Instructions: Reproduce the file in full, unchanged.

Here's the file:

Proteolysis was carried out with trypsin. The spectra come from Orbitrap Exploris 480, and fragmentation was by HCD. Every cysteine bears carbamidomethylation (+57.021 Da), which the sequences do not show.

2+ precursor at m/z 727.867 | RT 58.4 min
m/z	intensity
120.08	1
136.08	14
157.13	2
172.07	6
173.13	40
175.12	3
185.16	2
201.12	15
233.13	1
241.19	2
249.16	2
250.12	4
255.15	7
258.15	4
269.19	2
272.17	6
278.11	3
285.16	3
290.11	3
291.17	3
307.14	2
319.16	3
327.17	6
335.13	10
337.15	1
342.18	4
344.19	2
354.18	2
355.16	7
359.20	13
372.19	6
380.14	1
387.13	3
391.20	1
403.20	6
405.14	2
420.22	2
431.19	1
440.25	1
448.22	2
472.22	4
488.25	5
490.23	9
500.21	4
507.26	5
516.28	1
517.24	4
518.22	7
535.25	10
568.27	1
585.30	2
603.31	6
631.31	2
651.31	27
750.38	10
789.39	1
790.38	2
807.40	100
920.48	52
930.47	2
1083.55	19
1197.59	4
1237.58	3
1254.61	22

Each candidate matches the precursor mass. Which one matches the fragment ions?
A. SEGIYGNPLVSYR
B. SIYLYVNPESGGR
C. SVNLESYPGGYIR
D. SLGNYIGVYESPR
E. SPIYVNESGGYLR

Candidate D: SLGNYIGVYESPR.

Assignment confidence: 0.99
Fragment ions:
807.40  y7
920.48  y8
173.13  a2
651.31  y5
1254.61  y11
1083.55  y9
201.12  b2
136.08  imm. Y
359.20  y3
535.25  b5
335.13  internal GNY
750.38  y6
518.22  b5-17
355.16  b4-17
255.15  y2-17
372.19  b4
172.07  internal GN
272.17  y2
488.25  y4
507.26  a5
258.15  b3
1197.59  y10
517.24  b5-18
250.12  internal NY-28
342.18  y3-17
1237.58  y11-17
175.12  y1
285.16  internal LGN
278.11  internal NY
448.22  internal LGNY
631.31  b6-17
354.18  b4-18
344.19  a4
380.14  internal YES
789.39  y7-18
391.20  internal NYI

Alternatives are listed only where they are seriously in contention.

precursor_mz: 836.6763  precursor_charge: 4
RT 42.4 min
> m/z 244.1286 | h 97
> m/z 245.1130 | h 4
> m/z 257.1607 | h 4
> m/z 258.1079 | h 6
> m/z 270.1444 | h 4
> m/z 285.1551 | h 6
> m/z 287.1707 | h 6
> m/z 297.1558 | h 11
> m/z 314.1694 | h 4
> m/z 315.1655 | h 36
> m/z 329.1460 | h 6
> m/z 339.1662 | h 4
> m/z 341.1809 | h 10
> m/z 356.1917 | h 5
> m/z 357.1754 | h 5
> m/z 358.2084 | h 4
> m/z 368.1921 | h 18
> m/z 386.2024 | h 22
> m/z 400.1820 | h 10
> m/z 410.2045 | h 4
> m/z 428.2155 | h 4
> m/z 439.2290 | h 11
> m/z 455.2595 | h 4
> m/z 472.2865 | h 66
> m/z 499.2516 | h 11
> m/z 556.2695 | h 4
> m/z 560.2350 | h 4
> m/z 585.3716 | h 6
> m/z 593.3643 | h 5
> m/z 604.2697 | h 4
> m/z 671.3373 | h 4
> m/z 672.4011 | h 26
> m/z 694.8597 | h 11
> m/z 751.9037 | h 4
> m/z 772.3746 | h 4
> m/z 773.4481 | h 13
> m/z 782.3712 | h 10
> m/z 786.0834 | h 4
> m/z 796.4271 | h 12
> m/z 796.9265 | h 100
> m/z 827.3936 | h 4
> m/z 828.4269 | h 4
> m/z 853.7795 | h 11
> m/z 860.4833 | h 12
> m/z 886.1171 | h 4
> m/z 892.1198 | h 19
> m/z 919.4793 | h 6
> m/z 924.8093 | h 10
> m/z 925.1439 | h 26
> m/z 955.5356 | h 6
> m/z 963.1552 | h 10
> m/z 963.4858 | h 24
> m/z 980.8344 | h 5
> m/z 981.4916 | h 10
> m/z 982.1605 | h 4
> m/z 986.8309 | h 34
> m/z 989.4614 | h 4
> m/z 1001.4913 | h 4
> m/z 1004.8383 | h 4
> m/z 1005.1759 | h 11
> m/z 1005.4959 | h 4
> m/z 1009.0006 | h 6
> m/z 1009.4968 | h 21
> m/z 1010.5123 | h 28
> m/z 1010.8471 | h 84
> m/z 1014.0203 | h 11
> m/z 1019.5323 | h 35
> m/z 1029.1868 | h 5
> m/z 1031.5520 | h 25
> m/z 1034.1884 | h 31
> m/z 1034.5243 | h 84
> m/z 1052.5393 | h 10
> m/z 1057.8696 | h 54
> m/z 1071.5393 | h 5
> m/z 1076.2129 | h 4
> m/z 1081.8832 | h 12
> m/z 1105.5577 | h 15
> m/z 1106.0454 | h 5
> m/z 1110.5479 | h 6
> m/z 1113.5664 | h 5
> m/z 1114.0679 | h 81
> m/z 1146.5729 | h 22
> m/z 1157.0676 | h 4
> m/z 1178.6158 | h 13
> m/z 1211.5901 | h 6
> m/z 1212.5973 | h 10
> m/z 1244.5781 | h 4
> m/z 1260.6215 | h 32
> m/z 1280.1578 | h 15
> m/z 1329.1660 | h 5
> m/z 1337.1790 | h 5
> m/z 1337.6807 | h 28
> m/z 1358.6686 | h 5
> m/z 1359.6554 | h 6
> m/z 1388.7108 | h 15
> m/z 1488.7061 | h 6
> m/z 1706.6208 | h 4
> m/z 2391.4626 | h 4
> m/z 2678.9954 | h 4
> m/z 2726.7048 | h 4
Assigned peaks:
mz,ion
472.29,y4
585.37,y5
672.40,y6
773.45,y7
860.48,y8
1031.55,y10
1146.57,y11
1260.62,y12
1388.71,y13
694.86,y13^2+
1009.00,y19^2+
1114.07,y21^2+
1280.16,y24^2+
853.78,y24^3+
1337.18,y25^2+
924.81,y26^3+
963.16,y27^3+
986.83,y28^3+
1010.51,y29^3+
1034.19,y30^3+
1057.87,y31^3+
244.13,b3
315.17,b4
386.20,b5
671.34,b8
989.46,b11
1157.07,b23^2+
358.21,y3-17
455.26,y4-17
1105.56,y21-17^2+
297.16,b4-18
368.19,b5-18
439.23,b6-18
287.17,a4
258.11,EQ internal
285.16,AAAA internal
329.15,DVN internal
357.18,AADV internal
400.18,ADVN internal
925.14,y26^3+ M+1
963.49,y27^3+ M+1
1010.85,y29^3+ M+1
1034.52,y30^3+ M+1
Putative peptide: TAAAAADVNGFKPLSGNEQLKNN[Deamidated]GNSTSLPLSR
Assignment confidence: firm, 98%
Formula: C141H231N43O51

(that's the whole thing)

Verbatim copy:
Proteolysis was carried out with trypsin. The spectra come from Orbitrap Exploris 480, and fragmentation was by HCD. Every cysteine bears carbamidomethylation (+57.021 Da), which the sequences do not show.

2+ precursor at m/z 727.867 | RT 58.4 min
m/z	intensity
120.08	1
136.08	14
157.13	2
172.07	6
173.13	40
175.12	3
185.16	2
201.12	15
233.13	1
241.19	2
249.16	2
250.12	4
255.15	7
258.15	4
269.19	2
272.17	6
278.11	3
285.16	3
290.11	3
291.17	3
307.14	2
319.16	3
327.17	6
335.13	10
337.15	1
342.18	4
344.19	2
354.18	2
355.16	7
359.20	13
372.19	6
380.14	1
387.13	3
391.20	1
403.20	6
405.14	2
420.22	2
431.19	1
440.25	1
448.22	2
472.22	4
488.25	5
490.23	9
500.21	4
507.26	5
516.28	1
517.24	4
518.22	7
535.25	10
568.27	1
585.30	2
603.31	6
631.31	2
651.31	27
750.38	10
789.39	1
790.38	2
807.40	100
920.48	52
930.47	2
1083.55	19
1197.59	4
1237.58	3
1254.61	22

Each candidate matches the precursor mass. Which one matches the fragment ions?
A. SEGIYGNPLVSYR
B. SIYLYVNPESGGR
C. SVNLESYPGGYIR
D. SLGNYIGVYESPR
E. SPIYVNESGGYLR

Candidate D: SLGNYIGVYESPR.

Assignment confidence: 0.99
Fragment ions:
807.40  y7
920.48  y8
173.13  a2
651.31  y5
1254.61  y11
1083.55  y9
201.12  b2
136.08  imm. Y
359.20  y3
535.25  b5
335.13  internal GNY
750.38  y6
518.22  b5-17
355.16  b4-17
255.15  y2-17
372.19  b4
172.07  internal GN
272.17  y2
488.25  y4
507.26  a5
258.15  b3
1197.59  y10
517.24  b5-18
250.12  internal NY-28
342.18  y3-17
1237.58  y11-17
175.12  y1
285.16  internal LGN
278.11  internal NY
448.22  internal LGNY
631.31  b6-17
354.18  b4-18
344.19  a4
380.14  internal YES
789.39  y7-18
391.20  internal NYI

Alternatives are listed only where they are seriously in contention.

precursor_mz: 836.6763  precursor_charge: 4
RT 42.4 min
> m/z 244.1286 | h 97
> m/z 245.1130 | h 4
> m/z 257.1607 | h 4
> m/z 258.1079 | h 6
> m/z 270.1444 | h 4
> m/z 285.1551 | h 6
> m/z 287.1707 | h 6
> m/z 297.1558 | h 11
> m/z 314.1694 | h 4
> m/z 315.1655 | h 36
> m/z 329.1460 | h 6
> m/z 339.1662 | h 4
> m/z 341.1809 | h 10
> m/z 356.1917 | h 5
> m/z 357.1754 | h 5
> m/z 358.2084 | h 4
> m/z 368.1921 | h 18
> m/z 386.2024 | h 22
> m/z 400.1820 | h 10
> m/z 410.2045 | h 4
> m/z 428.2155 | h 4
> m/z 439.2290 | h 11
> m/z 455.2595 | h 4
> m/z 472.2865 | h 66
> m/z 499.2516 | h 11
> m/z 556.2695 | h 4
> m/z 560.2350 | h 4
> m/z 585.3716 | h 6
> m/z 593.3643 | h 5
> m/z 604.2697 | h 4
> m/z 671.3373 | h 4
> m/z 672.4011 | h 26
> m/z 694.8597 | h 11
> m/z 751.9037 | h 4
> m/z 772.3746 | h 4
> m/z 773.4481 | h 13
> m/z 782.3712 | h 10
> m/z 786.0834 | h 4
> m/z 796.4271 | h 12
> m/z 796.9265 | h 100
> m/z 827.3936 | h 4
> m/z 828.4269 | h 4
> m/z 853.7795 | h 11
> m/z 860.4833 | h 12
> m/z 886.1171 | h 4
> m/z 892.1198 | h 19
> m/z 919.4793 | h 6
> m/z 924.8093 | h 10
> m/z 925.1439 | h 26
> m/z 955.5356 | h 6
> m/z 963.1552 | h 10
> m/z 963.4858 | h 24
> m/z 980.8344 | h 5
> m/z 981.4916 | h 10
> m/z 982.1605 | h 4
> m/z 986.8309 | h 34
> m/z 989.4614 | h 4
> m/z 1001.4913 | h 4
> m/z 1004.8383 | h 4
> m/z 1005.1759 | h 11
> m/z 1005.4959 | h 4
> m/z 1009.0006 | h 6
> m/z 1009.4968 | h 21
> m/z 1010.5123 | h 28
> m/z 1010.8471 | h 84
> m/z 1014.0203 | h 11
> m/z 1019.5323 | h 35
> m/z 1029.1868 | h 5
> m/z 1031.5520 | h 25
> m/z 1034.1884 | h 31
> m/z 1034.5243 | h 84
> m/z 1052.5393 | h 10
> m/z 1057.8696 | h 54
> m/z 1071.5393 | h 5
> m/z 1076.2129 | h 4
> m/z 1081.8832 | h 12
> m/z 1105.5577 | h 15
> m/z 1106.0454 | h 5
> m/z 1110.5479 | h 6
> m/z 1113.5664 | h 5
> m/z 1114.0679 | h 81
> m/z 1146.5729 | h 22
> m/z 1157.0676 | h 4
> m/z 1178.6158 | h 13
> m/z 1211.5901 | h 6
> m/z 1212.5973 | h 10
> m/z 1244.5781 | h 4
> m/z 1260.6215 | h 32
> m/z 1280.1578 | h 15
> m/z 1329.1660 | h 5
> m/z 1337.1790 | h 5
> m/z 1337.6807 | h 28
> m/z 1358.6686 | h 5
> m/z 1359.6554 | h 6
> m/z 1388.7108 | h 15
> m/z 1488.7061 | h 6
> m/z 1706.6208 | h 4
> m/z 2391.4626 | h 4
> m/z 2678.9954 | h 4
> m/z 2726.7048 | h 4
Assigned peaks:
mz,ion
472.29,y4
585.37,y5
672.40,y6
773.45,y7
860.48,y8
1031.55,y10
1146.57,y11
1260.62,y12
1388.71,y13
694.86,y13^2+
1009.00,y19^2+
1114.07,y21^2+
1280.16,y24^2+
853.78,y24^3+
1337.18,y25^2+
924.81,y26^3+
963.16,y27^3+
986.83,y28^3+
1010.51,y29^3+
1034.19,y30^3+
1057.87,y31^3+
244.13,b3
315.17,b4
386.20,b5
671.34,b8
989.46,b11
1157.07,b23^2+
358.21,y3-17
455.26,y4-17
1105.56,y21-17^2+
297.16,b4-18
368.19,b5-18
439.23,b6-18
287.17,a4
258.11,EQ internal
285.16,AAAA internal
329.15,DVN internal
357.18,AADV internal
400.18,ADVN internal
925.14,y26^3+ M+1
963.49,y27^3+ M+1
1010.85,y29^3+ M+1
1034.52,y30^3+ M+1
Putative peptide: TAAAAADVNGFKPLSGNEQLKNN[Deamidated]GNSTSLPLSR
Assignment confidence: firm, 98%
Formula: C141H231N43O51